18

I had my travel shoes customised as they were slightly loose which made it tough to walk long distance. By customise I mean an extra layer added on inner side of shoe.

But now I am thinking if this will cause issue in security scanning as they ask us to remove shoes and scan them.

Will it be advisable to wear customised shoes?

  • 3
    Scanners are extremely precise and show different types of materials with different colours based on their nature. They should be able to detect quite easily if that additional layer is an issue or not. – jcaron Sep 30 '18 at 12:55
  • Having traveled from the US to and around Europe this summer, I'd say this is a very difficult question to answer. The US seems to be much picker about shoes than anywhere in Europe, but every airport I was in seemed to have their own policies and procedures in regards to what needs to be removed and how its inspected. Adding your travel locations may help get you a more specific answer. – FreeMan Oct 1 '18 at 14:52
31

If the extra layer is material that is usually used in making shoes, there will be no problems at all.
Even when they used unusual materials, like metal, the scanning of the shoe will show what is done and they can see nothing is wrong with it.

Last year I wore my work boots with reinforced toecaps and the airport security told me not even to bother taking them off. I still did, as I prefer not to make the metal detector beep on me.
The scan people did not want to double check. They did double check some items in an other bag, so they were active. They were able to see through the boots well enough.

  • 18
    Indeed.Trust me, the people running the scanners have seen shoes with all manner of inserts before. – Jamie Hanrahan Sep 30 '18 at 16:27
15

At some point in the past, gel insoles were banned if you were flying to/from/within the USA. See gel insoles (PDF). I decided to askTSA directly because user david-k found several references that said they were find to wear.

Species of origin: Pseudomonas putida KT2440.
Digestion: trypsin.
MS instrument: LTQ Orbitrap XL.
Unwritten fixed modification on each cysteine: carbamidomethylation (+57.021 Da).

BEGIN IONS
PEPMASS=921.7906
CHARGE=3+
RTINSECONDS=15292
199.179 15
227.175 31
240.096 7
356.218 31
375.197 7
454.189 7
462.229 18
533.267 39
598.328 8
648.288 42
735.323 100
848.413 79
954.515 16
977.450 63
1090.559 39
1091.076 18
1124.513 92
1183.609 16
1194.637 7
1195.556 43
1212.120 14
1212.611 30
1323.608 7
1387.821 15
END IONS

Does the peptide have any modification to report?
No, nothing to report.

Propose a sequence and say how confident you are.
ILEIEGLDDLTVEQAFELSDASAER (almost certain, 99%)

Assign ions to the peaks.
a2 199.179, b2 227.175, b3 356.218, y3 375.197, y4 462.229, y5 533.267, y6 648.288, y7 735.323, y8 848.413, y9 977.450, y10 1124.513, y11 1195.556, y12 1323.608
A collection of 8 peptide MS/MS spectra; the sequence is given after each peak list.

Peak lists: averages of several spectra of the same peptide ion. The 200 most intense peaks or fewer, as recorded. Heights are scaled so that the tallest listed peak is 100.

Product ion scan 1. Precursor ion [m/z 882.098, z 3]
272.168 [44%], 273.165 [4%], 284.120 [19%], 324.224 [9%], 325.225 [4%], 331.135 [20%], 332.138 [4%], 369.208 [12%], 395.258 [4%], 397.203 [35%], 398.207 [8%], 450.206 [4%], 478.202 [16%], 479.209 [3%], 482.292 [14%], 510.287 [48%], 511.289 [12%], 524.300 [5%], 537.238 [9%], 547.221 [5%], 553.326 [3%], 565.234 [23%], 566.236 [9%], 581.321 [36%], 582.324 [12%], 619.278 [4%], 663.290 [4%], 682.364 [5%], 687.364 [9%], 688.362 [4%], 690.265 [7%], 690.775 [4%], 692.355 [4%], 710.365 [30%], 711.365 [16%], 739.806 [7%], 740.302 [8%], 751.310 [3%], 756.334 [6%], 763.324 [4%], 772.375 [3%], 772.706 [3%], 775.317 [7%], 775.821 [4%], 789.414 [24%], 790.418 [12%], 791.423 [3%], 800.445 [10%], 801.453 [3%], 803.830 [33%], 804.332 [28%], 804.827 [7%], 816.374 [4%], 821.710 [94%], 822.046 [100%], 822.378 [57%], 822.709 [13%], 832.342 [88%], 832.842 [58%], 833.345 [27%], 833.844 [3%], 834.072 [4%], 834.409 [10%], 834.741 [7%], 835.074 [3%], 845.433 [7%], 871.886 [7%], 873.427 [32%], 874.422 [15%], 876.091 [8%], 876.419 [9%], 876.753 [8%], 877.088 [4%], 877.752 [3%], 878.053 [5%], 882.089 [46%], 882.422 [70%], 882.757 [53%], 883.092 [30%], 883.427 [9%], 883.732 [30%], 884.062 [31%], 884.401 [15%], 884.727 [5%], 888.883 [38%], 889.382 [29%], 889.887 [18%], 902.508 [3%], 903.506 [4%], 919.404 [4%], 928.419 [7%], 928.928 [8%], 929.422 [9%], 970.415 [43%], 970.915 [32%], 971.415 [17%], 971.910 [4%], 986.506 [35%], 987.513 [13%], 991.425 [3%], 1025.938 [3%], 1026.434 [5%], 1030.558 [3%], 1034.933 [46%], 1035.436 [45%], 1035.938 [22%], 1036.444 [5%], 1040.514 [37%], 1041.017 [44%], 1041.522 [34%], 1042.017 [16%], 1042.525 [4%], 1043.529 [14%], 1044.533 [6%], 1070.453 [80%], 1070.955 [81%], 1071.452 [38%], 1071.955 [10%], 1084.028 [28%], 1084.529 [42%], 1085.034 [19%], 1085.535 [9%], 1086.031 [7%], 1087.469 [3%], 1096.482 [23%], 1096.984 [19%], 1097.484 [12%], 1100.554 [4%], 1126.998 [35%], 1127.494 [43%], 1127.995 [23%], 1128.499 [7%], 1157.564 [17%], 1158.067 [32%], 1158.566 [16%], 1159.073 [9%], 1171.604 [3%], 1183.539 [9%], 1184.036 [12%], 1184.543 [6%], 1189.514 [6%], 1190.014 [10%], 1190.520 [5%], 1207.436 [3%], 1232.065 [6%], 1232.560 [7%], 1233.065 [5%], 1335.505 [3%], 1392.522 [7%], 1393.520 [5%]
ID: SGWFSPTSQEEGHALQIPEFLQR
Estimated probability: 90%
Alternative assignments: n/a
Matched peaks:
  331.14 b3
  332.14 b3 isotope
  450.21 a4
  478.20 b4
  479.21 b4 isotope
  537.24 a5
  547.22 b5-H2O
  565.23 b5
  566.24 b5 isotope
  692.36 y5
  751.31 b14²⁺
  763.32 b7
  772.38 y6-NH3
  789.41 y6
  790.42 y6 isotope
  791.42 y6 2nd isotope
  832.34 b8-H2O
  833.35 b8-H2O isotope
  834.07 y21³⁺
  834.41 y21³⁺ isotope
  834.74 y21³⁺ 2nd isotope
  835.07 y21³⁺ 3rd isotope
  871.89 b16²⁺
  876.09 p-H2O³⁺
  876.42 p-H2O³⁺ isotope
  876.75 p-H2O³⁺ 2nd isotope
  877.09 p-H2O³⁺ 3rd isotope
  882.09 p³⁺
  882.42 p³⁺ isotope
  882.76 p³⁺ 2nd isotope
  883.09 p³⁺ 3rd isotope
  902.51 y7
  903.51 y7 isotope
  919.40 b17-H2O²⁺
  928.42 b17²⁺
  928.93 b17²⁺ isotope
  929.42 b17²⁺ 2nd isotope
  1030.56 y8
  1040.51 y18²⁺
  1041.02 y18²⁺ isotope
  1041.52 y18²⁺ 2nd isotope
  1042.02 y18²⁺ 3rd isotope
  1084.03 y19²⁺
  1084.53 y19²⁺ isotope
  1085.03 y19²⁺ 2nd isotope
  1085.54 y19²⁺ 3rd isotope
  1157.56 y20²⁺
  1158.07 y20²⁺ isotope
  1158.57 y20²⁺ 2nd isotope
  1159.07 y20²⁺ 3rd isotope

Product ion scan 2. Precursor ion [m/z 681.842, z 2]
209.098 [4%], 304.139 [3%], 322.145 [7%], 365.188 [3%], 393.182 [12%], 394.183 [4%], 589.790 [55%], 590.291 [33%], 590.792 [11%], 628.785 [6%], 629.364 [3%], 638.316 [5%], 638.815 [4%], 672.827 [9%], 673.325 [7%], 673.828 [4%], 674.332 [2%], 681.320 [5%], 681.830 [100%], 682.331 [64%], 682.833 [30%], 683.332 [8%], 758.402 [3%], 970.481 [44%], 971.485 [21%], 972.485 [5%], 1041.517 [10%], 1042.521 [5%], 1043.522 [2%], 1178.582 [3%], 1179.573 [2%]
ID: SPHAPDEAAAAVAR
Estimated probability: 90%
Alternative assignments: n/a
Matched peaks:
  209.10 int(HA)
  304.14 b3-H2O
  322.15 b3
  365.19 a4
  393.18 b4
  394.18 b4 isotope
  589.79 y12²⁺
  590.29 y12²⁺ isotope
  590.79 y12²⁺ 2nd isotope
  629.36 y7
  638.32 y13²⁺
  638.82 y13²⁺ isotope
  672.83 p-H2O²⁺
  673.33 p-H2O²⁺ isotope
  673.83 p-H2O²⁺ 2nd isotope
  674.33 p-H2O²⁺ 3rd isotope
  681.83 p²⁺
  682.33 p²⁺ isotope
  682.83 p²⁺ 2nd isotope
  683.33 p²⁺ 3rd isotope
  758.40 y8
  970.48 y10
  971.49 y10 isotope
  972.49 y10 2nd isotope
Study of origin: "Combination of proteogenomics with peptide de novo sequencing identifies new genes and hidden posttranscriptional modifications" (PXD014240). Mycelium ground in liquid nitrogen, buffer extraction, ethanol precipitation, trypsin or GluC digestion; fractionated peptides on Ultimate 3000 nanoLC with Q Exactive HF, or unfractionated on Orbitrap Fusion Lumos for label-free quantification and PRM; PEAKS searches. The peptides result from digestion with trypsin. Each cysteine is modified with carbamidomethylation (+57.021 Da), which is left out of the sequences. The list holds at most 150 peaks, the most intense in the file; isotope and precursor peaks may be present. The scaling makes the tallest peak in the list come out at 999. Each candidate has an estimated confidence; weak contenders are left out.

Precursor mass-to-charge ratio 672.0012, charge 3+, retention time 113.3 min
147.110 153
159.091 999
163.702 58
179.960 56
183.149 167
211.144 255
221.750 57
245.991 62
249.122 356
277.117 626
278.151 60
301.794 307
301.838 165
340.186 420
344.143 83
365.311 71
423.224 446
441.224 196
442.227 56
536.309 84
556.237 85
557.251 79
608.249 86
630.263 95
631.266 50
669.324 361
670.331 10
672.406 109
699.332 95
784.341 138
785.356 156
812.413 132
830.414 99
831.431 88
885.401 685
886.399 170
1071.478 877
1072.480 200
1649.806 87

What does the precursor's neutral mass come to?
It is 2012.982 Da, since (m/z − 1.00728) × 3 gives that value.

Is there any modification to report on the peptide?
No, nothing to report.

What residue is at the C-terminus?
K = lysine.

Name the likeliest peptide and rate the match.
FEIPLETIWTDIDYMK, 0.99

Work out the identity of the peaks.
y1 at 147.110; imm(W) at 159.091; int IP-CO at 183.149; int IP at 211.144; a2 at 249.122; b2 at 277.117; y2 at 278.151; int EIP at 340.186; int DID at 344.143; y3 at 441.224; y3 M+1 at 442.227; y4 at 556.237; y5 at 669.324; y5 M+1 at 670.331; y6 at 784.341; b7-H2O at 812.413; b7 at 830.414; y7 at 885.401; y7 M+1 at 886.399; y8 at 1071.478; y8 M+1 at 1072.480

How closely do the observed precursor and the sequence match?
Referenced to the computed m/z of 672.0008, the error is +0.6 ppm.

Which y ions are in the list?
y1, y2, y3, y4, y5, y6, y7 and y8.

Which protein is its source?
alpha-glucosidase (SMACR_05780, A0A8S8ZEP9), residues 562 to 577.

I messaged TSA and got this response:

screenshot of message from T S A gel insoles are allowed

Gel insoles are allowed, but as is usual, if you are in standard security line (not precheck for instance), you'll have to remove your shoes and put them through the scanner.

  • I don't see how it answers the question though – pipe Oct 1 '18 at 14:38
  • 2
    OP hasn't specified the material of the extra layer. It's probably doesn't contain gel but I often add them to my shoes. – mkennedy Oct 1 '18 at 14:42
  • 3
    It appears that this advice is outdated and gel inserts are now allowed: "Gel shoe inserts were banned for some time, but the TSA changed its policy and now allows inserts to be worn in airports and airplanes." Source1 Source2 – David K Oct 1 '18 at 14:59
  • @DavidK when were they prohibited? I have been wearing gel insoles for probably 10 years or so without anyone ever saying anything about them. – phoog Oct 2 '18 at 6:42
  • @phoog I'm not sure, but the linked document mkennedy provided clearly shows they were banned at some point. I would guess that it started around the same time they started banning gels and liquids in general. – David K Oct 2 '18 at 12:13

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